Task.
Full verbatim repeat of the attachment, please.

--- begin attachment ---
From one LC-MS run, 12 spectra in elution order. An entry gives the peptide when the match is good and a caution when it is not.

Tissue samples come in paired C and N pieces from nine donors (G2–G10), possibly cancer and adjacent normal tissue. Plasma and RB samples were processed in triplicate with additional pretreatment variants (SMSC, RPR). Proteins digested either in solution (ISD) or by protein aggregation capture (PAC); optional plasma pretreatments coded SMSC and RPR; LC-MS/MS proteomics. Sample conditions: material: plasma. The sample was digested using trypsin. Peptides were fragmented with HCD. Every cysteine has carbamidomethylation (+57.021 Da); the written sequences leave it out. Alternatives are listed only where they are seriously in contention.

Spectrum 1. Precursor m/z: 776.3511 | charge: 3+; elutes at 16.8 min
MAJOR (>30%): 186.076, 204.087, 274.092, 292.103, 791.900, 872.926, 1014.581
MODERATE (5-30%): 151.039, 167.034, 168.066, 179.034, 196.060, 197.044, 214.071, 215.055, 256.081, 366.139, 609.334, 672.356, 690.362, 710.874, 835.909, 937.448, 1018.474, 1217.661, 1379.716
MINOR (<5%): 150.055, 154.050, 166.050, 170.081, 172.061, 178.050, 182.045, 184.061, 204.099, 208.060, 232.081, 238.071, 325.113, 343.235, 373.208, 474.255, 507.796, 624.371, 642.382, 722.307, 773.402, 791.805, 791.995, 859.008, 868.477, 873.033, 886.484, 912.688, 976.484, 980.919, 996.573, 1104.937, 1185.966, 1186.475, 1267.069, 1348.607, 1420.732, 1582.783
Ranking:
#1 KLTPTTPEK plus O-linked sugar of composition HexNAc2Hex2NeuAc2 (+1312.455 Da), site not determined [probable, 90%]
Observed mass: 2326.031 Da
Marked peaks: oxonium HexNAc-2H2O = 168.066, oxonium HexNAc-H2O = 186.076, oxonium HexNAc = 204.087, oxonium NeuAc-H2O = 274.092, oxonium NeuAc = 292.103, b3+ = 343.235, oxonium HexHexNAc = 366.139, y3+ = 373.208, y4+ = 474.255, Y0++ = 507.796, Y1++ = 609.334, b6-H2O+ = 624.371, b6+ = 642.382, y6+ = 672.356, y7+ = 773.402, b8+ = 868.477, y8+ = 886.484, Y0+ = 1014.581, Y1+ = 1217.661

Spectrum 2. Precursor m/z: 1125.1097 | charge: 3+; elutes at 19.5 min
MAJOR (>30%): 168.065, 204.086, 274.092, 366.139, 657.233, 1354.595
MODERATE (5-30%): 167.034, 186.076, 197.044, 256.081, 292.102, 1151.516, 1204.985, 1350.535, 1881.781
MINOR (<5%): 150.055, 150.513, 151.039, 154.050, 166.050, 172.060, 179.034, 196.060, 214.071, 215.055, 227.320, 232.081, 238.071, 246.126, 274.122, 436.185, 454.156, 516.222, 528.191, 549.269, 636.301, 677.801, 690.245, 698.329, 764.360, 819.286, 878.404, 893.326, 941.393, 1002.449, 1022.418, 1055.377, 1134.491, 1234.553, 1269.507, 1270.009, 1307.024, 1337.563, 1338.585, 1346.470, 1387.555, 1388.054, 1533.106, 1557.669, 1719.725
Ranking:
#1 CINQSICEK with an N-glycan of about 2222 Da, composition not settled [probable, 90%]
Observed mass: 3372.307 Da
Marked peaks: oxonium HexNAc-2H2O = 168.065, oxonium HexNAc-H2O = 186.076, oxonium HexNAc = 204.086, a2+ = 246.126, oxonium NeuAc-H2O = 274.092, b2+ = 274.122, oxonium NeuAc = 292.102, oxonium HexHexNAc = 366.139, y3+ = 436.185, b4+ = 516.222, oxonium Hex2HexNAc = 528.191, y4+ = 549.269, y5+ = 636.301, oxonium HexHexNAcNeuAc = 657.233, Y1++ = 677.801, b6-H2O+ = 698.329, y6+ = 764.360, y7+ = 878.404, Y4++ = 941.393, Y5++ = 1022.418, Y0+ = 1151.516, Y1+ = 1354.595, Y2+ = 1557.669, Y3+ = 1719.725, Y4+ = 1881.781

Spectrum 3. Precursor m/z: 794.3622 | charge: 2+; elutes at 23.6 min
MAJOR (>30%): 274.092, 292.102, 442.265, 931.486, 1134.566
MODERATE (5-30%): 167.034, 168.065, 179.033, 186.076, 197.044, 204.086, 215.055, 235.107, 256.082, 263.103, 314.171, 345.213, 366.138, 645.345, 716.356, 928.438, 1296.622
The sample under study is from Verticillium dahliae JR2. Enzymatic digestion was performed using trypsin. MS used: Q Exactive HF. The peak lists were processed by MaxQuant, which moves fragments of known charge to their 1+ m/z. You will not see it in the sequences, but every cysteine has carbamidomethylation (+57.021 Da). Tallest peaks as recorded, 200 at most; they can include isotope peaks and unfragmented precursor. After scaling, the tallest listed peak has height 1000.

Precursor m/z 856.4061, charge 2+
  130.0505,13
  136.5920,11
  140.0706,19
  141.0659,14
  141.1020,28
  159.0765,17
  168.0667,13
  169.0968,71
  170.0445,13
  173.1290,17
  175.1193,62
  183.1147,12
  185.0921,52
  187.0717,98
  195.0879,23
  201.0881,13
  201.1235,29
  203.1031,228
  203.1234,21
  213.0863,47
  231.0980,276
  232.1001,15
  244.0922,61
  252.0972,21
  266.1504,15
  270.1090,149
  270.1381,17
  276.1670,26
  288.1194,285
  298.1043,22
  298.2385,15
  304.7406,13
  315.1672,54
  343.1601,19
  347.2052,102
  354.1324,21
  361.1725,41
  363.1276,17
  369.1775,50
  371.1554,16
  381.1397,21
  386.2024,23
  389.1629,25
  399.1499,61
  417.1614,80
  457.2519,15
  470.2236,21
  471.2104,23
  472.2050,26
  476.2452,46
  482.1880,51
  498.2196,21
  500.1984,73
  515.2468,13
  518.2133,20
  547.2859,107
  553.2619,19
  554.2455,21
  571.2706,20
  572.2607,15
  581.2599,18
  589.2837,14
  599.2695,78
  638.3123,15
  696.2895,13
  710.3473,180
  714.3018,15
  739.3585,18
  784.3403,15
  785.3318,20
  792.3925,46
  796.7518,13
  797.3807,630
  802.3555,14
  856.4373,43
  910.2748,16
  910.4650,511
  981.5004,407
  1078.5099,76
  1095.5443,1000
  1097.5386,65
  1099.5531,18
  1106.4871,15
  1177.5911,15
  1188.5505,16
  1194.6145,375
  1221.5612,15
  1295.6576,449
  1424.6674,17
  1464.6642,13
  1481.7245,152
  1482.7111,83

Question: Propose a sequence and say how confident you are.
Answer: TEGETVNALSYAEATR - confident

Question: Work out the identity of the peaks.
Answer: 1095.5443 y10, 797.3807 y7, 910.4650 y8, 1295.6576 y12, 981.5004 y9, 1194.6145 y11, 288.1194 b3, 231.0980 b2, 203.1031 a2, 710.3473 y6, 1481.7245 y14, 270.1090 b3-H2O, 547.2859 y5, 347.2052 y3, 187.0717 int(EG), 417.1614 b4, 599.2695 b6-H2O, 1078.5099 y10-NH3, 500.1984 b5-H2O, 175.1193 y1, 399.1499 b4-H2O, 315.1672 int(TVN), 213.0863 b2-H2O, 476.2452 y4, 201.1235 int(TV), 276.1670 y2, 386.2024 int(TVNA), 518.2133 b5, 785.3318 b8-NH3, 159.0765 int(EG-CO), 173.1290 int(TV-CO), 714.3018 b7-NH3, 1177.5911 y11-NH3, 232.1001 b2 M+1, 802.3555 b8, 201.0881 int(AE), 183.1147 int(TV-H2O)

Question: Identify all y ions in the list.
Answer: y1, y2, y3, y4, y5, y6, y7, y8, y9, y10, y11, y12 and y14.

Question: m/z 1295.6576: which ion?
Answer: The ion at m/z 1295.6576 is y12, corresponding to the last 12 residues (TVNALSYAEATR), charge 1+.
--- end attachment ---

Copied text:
From one LC-MS run, 12 spectra in elution order. An entry gives the peptide when the match is good and a caution when it is not.

Tissue samples come in paired C and N pieces from nine donors (G2–G10), possibly cancer and adjacent normal tissue. Plasma and RB samples were processed in triplicate with additional pretreatment variants (SMSC, RPR). Proteins digested either in solution (ISD) or by protein aggregation capture (PAC); optional plasma pretreatments coded SMSC and RPR; LC-MS/MS proteomics. Sample conditions: material: plasma. The sample was digested using trypsin. Peptides were fragmented with HCD. Every cysteine has carbamidomethylation (+57.021 Da); the written sequences leave it out. Alternatives are listed only where they are seriously in contention.

Spectrum 1. Precursor m/z: 776.3511 | charge: 3+; elutes at 16.8 min
MAJOR (>30%): 186.076, 204.087, 274.092, 292.103, 791.900, 872.926, 1014.581
MODERATE (5-30%): 151.039, 167.034, 168.066, 179.034, 196.060, 197.044, 214.071, 215.055, 256.081, 366.139, 609.334, 672.356, 690.362, 710.874, 835.909, 937.448, 1018.474, 1217.661, 1379.716
MINOR (<5%): 150.055, 154.050, 166.050, 170.081, 172.061, 178.050, 182.045, 184.061, 204.099, 208.060, 232.081, 238.071, 325.113, 343.235, 373.208, 474.255, 507.796, 624.371, 642.382, 722.307, 773.402, 791.805, 791.995, 859.008, 868.477, 873.033, 886.484, 912.688, 976.484, 980.919, 996.573, 1104.937, 1185.966, 1186.475, 1267.069, 1348.607, 1420.732, 1582.783
Ranking:
#1 KLTPTTPEK plus O-linked sugar of composition HexNAc2Hex2NeuAc2 (+1312.455 Da), site not determined [probable, 90%]
Observed mass: 2326.031 Da
Marked peaks: oxonium HexNAc-2H2O = 168.066, oxonium HexNAc-H2O = 186.076, oxonium HexNAc = 204.087, oxonium NeuAc-H2O = 274.092, oxonium NeuAc = 292.103, b3+ = 343.235, oxonium HexHexNAc = 366.139, y3+ = 373.208, y4+ = 474.255, Y0++ = 507.796, Y1++ = 609.334, b6-H2O+ = 624.371, b6+ = 642.382, y6+ = 672.356, y7+ = 773.402, b8+ = 868.477, y8+ = 886.484, Y0+ = 1014.581, Y1+ = 1217.661

Spectrum 2. Precursor m/z: 1125.1097 | charge: 3+; elutes at 19.5 min
MAJOR (>30%): 168.065, 204.086, 274.092, 366.139, 657.233, 1354.595
MODERATE (5-30%): 167.034, 186.076, 197.044, 256.081, 292.102, 1151.516, 1204.985, 1350.535, 1881.781
MINOR (<5%): 150.055, 150.513, 151.039, 154.050, 166.050, 172.060, 179.034, 196.060, 214.071, 215.055, 227.320, 232.081, 238.071, 246.126, 274.122, 436.185, 454.156, 516.222, 528.191, 549.269, 636.301, 677.801, 690.245, 698.329, 764.360, 819.286, 878.404, 893.326, 941.393, 1002.449, 1022.418, 1055.377, 1134.491, 1234.553, 1269.507, 1270.009, 1307.024, 1337.563, 1338.585, 1346.470, 1387.555, 1388.054, 1533.106, 1557.669, 1719.725
Ranking:
#1 CINQSICEK with an N-glycan of about 2222 Da, composition not settled [probable, 90%]
Observed mass: 3372.307 Da
Marked peaks: oxonium HexNAc-2H2O = 168.065, oxonium HexNAc-H2O = 186.076, oxonium HexNAc = 204.086, a2+ = 246.126, oxonium NeuAc-H2O = 274.092, b2+ = 274.122, oxonium NeuAc = 292.102, oxonium HexHexNAc = 366.139, y3+ = 436.185, b4+ = 516.222, oxonium Hex2HexNAc = 528.191, y4+ = 549.269, y5+ = 636.301, oxonium HexHexNAcNeuAc = 657.233, Y1++ = 677.801, b6-H2O+ = 698.329, y6+ = 764.360, y7+ = 878.404, Y4++ = 941.393, Y5++ = 1022.418, Y0+ = 1151.516, Y1+ = 1354.595, Y2+ = 1557.669, Y3+ = 1719.725, Y4+ = 1881.781

Spectrum 3. Precursor m/z: 794.3622 | charge: 2+; elutes at 23.6 min
MAJOR (>30%): 274.092, 292.102, 442.265, 931.486, 1134.566
MODERATE (5-30%): 167.034, 168.065, 179.033, 186.076, 197.044, 204.086, 215.055, 235.107, 256.082, 263.103, 314.171, 345.213, 366.138, 645.345, 716.356, 928.438, 1296.622
The sample under study is from Verticillium dahliae JR2. Enzymatic digestion was performed using trypsin. MS used: Q Exactive HF. The peak lists were processed by MaxQuant, which moves fragments of known charge to their 1+ m/z. You will not see it in the sequences, but every cysteine has carbamidomethylation (+57.021 Da). Tallest peaks as recorded, 200 at most; they can include isotope peaks and unfragmented precursor. After scaling, the tallest listed peak has height 1000.

Precursor m/z 856.4061, charge 2+
  130.0505,13
  136.5920,11
  140.0706,19
  141.0659,14
  141.1020,28
  159.0765,17
  168.0667,13
  169.0968,71
  170.0445,13
  173.1290,17
  175.1193,62
  183.1147,12
  185.0921,52
  187.0717,98
  195.0879,23
  201.0881,13
  201.1235,29
  203.1031,228
  203.1234,21
  213.0863,47
  231.0980,276
  232.1001,15
  244.0922,61
  252.0972,21
  266.1504,15
  270.1090,149
  270.1381,17
  276.1670,26
  288.1194,285
  298.1043,22
  298.2385,15
  304.7406,13
  315.1672,54
  343.1601,19
  347.2052,102
  354.1324,21
  361.1725,41
  363.1276,17
  369.1775,50
  371.1554,16
  381.1397,21
  386.2024,23
  389.1629,25
  399.1499,61
  417.1614,80
  457.2519,15
  470.2236,21
  471.2104,23
  472.2050,26
  476.2452,46
  482.1880,51
  498.2196,21
  500.1984,73
  515.2468,13
  518.2133,20
  547.2859,107
  553.2619,19
  554.2455,21
  571.2706,20
  572.2607,15
  581.2599,18
  589.2837,14
  599.2695,78
  638.3123,15
  696.2895,13
  710.3473,180
  714.3018,15
  739.3585,18
  784.3403,15
  785.3318,20
  792.3925,46
  796.7518,13
  797.3807,630
  802.3555,14
  856.4373,43
  910.2748,16
  910.4650,511
  981.5004,407
  1078.5099,76
  1095.5443,1000
  1097.5386,65
  1099.5531,18
  1106.4871,15
  1177.5911,15
  1188.5505,16
  1194.6145,375
  1221.5612,15
  1295.6576,449
  1424.6674,17
  1464.6642,13
  1481.7245,152
  1482.7111,83

Question: Propose a sequence and say how confident you are.
Answer: TEGETVNALSYAEATR - confident

Question: Work out the identity of the peaks.
Answer: 1095.5443 y10, 797.3807 y7, 910.4650 y8, 1295.6576 y12, 981.5004 y9, 1194.6145 y11, 288.1194 b3, 231.0980 b2, 203.1031 a2, 710.3473 y6, 1481.7245 y14, 270.1090 b3-H2O, 547.2859 y5, 347.2052 y3, 187.0717 int(EG), 417.1614 b4, 599.2695 b6-H2O, 1078.5099 y10-NH3, 500.1984 b5-H2O, 175.1193 y1, 399.1499 b4-H2O, 315.1672 int(TVN), 213.0863 b2-H2O, 476.2452 y4, 201.1235 int(TV), 276.1670 y2, 386.2024 int(TVNA), 518.2133 b5, 785.3318 b8-NH3, 159.0765 int(EG-CO), 173.1290 int(TV-CO), 714.3018 b7-NH3, 1177.5911 y11-NH3, 232.1001 b2 M+1, 802.3555 b8, 201.0881 int(AE), 183.1147 int(TV-H2O)

Question: Identify all y ions in the list.
Answer: y1, y2, y3, y4, y5, y6, y7, y8, y9, y10, y11, y12 and y14.

Question: m/z 1295.6576: which ion?
Answer: The ion at m/z 1295.6576 is y12, corresponding to the last 12 residues (TVNALSYAEATR), charge 1+.